What skills ministers need to do now: Claire Field has a list


The creation of Jobs and Skills Australia is good but there are plenty of other issues to address

This week the government will introduce legislation into the Federal Parliament to create Jobs and Skills Australia. It will be of keen interest to many and is significant for Australia’s future.

However, in the Australian VET system it is states and territories, not the federal government, which have constitutional responsibility for VET. That is why so many of us in the sector were keen to read the communique issued after last week’s Skills Ministers’ meeting, to learn how ministers were progressing with previously agreed VET priorities.

Regrettably, the communique contained no specifics, despite Labor in opposition signalling their support for a number of reforms being progressed under the direction of skills ministers, such as changes to VET industry advisory arrangements.

While these reforms are not headline grabbing, they are important for VET providers and thus for employers and students.

If, for example, the proposed Industry Clusters are not ready to go on 1 January 2023 as planned – what will happen to the staff currently employed in the Skills Service Organisations which are being replaced in these reforms, and who will be responsible for updating national training packages?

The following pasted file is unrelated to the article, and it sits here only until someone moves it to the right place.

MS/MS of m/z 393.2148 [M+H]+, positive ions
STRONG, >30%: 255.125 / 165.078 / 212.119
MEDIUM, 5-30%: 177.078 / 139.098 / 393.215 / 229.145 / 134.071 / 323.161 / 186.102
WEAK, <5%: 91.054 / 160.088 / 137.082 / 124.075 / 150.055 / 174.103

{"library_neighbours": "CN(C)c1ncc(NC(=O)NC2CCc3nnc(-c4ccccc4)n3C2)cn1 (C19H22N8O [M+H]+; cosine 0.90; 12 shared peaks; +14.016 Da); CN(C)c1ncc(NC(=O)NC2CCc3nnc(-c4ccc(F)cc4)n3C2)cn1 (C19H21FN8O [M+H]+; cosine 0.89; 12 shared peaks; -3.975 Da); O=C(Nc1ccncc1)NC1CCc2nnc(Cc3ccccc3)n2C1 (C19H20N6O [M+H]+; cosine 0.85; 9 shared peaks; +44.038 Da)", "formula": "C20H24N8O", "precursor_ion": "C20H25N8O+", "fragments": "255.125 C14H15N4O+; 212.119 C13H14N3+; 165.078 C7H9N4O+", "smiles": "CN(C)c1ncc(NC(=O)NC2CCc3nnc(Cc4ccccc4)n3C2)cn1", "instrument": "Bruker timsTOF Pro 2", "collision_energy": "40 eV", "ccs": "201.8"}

Fifty training packages are currently undergoing review/yet to be finalised. When and how will responsibility for them be handed over to the new Industry Cluster organisations and indeed which organisations were successful in the Commonwealth’s tender process for the Industry Clusters?

With evidence that some TAFE Institutes are struggling to keep their courses up to date (and no doubt some private and community providers too) – what will providers do if the planned reforms are delayed? And what will delays mean for students and for employers already dealing with significant skill shortages?

Chisholm Institute’s on-line arm is now subject to weekly visits by Victorian government officials because they have not kept their courses updated and students have been badly affected. TAFE NSW is going to tender for help to update its courses, after previous outsourcing attempts produced unusable resources and again, students were badly affected.

These are only the examples that make it into the media – other providers are undoubtedly facing similar challenges.

Many in the VET sector will welcome the creation of Jobs and Skills Australia – I do.

What is also needed though is more progress and greater transparency from Skills Ministers on the VET sector’s other important reforms.

 Claire Field is an adviser to the tertiary education sector